Space and U.S. national security are deeply entwined. The U.S. military is tremendously dependent upon satellites for intelligence gathering and for guiding military operations, and the most promising ballistic missile defense systems are space-based. Proponents of developing space-based military capabilities, including the Bush administration, maintain that this development is essential to protecting the American people and their interests. Opponents, however, argue that such development will lead to a space arms race with at least the Chinese, will hurt the U.S.’s global standing, and will actually make America less secure. What is the current state of the law- international treaties, in particular- in terms of U.S. obligations? Would a multilateral approach of demilitarizing space, including the acceptance of new legal obligations through additional international treaties, be a better way of protecting America’s interests?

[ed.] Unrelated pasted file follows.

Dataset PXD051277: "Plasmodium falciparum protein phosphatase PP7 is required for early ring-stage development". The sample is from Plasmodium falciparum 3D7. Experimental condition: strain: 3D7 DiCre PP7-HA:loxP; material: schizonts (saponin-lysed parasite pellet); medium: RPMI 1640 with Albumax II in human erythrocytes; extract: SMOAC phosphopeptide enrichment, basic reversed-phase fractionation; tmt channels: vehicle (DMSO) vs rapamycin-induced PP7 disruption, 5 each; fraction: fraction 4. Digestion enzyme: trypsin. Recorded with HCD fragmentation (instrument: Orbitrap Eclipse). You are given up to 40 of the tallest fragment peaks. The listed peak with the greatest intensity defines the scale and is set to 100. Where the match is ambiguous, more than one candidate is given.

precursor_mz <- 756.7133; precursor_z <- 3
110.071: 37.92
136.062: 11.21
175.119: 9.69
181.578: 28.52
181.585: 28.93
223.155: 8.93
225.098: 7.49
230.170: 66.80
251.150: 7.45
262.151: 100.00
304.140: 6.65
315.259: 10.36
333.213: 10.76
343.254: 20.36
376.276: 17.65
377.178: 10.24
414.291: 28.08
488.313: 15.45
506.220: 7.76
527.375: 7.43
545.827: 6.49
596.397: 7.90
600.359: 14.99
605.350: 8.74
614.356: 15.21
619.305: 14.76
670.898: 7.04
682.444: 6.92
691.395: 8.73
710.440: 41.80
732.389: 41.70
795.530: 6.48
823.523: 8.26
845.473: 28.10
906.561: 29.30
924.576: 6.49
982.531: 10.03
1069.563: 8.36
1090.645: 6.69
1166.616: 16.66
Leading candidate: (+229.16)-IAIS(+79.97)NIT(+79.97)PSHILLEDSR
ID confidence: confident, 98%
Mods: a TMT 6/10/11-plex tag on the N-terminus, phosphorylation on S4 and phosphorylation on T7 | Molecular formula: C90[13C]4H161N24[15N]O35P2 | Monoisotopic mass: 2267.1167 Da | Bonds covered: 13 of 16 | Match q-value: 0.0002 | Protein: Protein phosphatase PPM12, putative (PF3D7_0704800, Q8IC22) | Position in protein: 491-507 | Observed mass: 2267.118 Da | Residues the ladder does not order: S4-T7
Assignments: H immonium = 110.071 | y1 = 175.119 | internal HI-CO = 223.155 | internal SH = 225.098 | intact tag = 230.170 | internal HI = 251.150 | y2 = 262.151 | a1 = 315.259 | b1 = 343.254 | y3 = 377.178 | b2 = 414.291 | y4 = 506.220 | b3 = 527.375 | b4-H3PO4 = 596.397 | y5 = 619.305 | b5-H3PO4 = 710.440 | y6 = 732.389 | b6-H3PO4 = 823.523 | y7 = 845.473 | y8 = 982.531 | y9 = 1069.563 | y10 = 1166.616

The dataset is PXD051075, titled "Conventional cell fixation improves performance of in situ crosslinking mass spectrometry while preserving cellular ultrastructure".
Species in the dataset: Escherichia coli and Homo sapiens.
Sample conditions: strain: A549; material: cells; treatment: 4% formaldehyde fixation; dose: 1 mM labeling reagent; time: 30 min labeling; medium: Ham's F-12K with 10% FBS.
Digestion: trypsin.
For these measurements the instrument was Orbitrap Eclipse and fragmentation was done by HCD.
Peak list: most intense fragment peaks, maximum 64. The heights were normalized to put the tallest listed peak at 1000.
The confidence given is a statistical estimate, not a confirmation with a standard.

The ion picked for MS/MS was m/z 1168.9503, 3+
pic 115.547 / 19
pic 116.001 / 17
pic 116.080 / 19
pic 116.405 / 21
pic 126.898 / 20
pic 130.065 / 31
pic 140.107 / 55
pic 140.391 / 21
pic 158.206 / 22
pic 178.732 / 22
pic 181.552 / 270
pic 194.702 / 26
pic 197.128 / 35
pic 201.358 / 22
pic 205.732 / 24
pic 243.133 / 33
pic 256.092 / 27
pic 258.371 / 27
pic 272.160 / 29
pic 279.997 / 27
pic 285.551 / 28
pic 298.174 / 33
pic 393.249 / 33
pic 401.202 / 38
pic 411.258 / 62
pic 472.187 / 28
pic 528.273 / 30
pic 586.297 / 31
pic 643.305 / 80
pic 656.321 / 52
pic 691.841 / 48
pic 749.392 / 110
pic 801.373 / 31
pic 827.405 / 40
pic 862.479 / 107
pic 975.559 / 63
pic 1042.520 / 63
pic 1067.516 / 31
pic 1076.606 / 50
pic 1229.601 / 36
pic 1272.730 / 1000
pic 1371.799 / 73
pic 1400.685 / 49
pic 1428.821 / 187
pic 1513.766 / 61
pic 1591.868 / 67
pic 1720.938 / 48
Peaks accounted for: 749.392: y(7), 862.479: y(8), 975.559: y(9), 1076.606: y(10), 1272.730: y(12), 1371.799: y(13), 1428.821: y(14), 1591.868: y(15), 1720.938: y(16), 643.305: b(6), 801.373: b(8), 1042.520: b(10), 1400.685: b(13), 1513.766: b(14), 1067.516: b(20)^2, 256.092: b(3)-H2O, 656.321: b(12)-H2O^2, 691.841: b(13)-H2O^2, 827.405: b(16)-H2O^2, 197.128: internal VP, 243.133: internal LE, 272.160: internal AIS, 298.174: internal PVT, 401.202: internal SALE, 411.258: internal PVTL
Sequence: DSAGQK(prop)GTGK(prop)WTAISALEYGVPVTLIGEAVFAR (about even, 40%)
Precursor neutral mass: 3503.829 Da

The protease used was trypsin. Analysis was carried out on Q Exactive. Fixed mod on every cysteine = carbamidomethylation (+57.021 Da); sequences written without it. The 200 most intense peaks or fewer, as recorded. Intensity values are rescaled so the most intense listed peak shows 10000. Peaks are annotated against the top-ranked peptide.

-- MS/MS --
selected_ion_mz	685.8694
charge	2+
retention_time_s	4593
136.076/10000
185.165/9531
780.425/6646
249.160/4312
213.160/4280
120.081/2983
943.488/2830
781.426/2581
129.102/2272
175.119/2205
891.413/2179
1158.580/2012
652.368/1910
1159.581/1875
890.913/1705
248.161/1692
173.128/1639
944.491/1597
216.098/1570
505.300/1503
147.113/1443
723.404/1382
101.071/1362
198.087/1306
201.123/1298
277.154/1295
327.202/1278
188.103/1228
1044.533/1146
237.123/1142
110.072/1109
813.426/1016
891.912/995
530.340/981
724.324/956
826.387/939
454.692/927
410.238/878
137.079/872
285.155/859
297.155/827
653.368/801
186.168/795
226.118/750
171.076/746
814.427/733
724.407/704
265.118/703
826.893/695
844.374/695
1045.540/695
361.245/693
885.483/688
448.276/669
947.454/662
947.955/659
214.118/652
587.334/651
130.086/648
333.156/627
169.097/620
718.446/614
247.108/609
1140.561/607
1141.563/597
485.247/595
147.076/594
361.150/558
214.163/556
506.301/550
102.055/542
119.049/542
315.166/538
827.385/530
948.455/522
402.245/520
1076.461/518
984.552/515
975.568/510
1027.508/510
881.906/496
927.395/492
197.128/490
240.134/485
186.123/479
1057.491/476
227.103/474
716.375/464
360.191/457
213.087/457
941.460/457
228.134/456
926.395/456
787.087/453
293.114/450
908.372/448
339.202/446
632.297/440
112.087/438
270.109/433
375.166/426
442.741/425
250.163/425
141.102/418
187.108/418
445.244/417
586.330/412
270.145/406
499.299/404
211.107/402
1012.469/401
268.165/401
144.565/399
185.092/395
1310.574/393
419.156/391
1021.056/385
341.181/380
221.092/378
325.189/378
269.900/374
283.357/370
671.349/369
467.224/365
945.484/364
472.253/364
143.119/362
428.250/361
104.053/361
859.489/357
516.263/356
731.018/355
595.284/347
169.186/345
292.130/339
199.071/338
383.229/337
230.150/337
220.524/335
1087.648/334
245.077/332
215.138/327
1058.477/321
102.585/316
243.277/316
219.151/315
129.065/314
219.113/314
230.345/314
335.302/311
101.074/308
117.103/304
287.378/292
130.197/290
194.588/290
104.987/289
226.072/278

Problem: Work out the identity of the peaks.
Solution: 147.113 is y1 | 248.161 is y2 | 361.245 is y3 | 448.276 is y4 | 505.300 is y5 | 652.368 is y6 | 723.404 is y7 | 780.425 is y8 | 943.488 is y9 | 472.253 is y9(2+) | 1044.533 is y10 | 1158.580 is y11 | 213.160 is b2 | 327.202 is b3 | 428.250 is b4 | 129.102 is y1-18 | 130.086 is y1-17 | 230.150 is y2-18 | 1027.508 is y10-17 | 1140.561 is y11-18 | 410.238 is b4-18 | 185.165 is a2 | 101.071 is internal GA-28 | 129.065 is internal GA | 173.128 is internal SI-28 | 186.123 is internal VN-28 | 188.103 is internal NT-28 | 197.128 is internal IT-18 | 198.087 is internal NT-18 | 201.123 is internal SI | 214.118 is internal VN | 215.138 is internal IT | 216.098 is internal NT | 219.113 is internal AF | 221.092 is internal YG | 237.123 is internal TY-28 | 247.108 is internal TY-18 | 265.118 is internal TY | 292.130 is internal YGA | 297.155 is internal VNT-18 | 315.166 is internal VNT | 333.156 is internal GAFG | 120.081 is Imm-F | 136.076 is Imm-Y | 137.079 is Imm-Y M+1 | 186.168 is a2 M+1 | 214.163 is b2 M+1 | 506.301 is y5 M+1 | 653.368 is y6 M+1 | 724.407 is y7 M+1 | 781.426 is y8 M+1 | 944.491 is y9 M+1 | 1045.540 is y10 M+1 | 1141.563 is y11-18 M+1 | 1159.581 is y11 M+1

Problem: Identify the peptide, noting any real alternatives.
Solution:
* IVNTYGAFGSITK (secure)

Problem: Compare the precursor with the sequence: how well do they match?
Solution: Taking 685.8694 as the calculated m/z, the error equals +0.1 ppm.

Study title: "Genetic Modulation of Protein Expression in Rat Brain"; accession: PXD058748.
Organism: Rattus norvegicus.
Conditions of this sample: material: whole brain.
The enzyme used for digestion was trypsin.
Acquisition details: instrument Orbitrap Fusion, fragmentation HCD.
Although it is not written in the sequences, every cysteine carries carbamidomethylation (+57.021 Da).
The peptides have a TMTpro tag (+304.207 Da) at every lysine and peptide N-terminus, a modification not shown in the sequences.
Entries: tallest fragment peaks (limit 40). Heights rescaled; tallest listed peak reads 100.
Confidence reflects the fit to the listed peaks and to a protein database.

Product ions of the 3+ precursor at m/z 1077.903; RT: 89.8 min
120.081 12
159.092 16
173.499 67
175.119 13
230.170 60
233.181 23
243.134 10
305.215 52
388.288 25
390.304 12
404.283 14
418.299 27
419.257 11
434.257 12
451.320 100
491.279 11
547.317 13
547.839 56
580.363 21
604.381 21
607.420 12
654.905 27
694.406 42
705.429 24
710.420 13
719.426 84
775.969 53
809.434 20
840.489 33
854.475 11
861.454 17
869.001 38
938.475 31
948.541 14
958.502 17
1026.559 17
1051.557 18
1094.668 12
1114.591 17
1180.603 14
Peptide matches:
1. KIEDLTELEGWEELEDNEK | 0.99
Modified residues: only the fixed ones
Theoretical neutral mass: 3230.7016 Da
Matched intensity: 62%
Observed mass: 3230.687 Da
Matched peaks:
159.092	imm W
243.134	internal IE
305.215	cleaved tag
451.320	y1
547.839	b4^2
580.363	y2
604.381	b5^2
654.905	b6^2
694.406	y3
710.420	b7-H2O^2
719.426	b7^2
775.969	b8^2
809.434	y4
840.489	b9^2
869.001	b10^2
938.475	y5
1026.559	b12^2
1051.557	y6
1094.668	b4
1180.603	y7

Dr. Robert L. Pfaltzgraff, Jr., Institute of Foreign Policy Analysis
Prof. Robert F. Turner, Center for National Security Law, University of Virginia School of Law
Dr. Leonard Weiss, Center for International Security and Cooperation, Stanford University
Dean Reuter, Director of Practice Groups, The Federalist Society -- Moderator
Date: Wednesday, June 20, 2007
Location: The National Press Club